The last week of September saw my hummingbird numbers dwindle from about five or so down to one seen on the last day of the month. Yesterday, the first day of October, I was lucky to briefly observe one shy hummer feeding from Salvia guaranitica and a volunteerS. subrotunda in my flower border. Though I still have feeders up, I’ve recently seen only occasionally use of them; most of these late juvenile hummers seem to prefer visiting flowers. With the hoards departed for the points south of here, the few remaining hummers had more than enough flowers to meet their needs, so territorial squabbles became infrequent.
I’m often asked when hummingbird feeders should be taken down. Contrary to what some folks have heard, hummingbirds are not held up in migration by continued food availability. If they were, I would still have dozens of hummingbirds in my yard today! Decreasing day length as summer winds down gives hummingbirds the urge to migrate. Their energetically-demanding long-distance migration to Mexico and Central America is fueled by fat deposits accumulated this time of year through their voracious feeding efforts. Particularly once the inevitable first freeze lays waste to flowers, any late hummers still in the area may rely on artificial feeders to provide them with the energy needed to continue south before winter closes in. I usually leave at least one feeder up into November, when nightly freezing temperatures make it difficult to keep thawed nectar available.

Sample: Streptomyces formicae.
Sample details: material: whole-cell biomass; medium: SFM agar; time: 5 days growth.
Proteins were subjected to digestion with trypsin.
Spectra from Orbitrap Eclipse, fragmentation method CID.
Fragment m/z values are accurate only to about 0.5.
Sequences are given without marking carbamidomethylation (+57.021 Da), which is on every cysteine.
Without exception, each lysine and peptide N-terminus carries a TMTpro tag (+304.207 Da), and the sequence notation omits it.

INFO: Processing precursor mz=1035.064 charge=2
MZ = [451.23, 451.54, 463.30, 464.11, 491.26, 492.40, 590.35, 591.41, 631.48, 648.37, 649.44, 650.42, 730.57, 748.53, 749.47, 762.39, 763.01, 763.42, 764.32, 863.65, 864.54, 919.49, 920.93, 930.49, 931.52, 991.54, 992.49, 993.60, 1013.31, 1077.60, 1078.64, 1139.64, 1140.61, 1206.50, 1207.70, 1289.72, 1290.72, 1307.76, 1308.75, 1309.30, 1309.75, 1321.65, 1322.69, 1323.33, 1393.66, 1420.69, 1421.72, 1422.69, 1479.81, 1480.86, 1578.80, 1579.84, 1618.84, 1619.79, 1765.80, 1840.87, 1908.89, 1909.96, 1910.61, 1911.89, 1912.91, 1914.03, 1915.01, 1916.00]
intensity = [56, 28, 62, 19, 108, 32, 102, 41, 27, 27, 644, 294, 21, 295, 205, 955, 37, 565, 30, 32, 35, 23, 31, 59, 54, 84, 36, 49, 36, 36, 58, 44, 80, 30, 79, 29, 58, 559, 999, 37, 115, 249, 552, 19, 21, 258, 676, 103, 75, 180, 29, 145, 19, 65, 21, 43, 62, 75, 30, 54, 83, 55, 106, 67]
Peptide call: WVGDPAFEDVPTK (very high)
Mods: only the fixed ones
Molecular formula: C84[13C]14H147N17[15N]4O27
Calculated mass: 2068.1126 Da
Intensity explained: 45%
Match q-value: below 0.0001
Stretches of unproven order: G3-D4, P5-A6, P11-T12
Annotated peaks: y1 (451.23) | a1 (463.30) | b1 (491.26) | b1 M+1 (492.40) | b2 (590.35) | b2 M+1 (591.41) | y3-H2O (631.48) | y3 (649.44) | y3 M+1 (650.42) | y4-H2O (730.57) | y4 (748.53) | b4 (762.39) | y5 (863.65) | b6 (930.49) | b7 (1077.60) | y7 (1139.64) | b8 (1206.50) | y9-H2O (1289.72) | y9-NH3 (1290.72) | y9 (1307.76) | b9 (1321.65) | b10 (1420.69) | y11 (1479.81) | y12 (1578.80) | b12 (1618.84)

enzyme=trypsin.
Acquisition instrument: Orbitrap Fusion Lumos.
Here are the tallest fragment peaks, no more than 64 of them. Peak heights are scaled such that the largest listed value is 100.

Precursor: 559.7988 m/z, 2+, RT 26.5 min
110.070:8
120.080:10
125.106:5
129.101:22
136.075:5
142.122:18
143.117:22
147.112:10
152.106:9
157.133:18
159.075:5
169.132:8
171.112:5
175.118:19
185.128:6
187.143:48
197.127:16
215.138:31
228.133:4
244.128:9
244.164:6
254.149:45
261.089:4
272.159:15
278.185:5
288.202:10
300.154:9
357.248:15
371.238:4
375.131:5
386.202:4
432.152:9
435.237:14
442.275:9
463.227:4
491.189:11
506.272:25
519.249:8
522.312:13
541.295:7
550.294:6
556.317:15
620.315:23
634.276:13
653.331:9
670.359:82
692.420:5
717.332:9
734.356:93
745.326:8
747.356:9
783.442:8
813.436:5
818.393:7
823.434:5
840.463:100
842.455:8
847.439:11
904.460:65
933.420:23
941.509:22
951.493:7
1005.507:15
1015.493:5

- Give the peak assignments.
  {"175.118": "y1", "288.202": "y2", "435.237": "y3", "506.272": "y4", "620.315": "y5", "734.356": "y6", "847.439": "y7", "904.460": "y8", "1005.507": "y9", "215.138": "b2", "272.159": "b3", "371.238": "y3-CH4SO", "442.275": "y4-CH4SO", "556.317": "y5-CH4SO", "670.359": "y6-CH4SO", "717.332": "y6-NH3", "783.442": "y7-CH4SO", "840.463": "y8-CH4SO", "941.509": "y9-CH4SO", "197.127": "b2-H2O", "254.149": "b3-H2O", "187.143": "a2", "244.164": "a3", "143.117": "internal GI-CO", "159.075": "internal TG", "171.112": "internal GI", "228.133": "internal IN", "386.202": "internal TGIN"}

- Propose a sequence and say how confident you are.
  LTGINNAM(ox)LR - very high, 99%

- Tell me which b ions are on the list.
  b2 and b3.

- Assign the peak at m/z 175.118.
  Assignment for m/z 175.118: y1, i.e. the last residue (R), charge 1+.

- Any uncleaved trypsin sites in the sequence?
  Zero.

When I didn’t see any hummingbirds this morning at the flowers or feeders as I wandered around the yard with my morning cup of coffee, I thought that perhaps yesterday’s hummer sighting may have been my last for the next seven months. I set up the sprinkler to water my flower beds (we’ve had less than an inch of rain in the month of September, and have no rain on the horizon), turned on the water, and returned inside the house. When I looked out of the dining room window to check on the sprinklers, I saw a hummer bathing in the spray of water!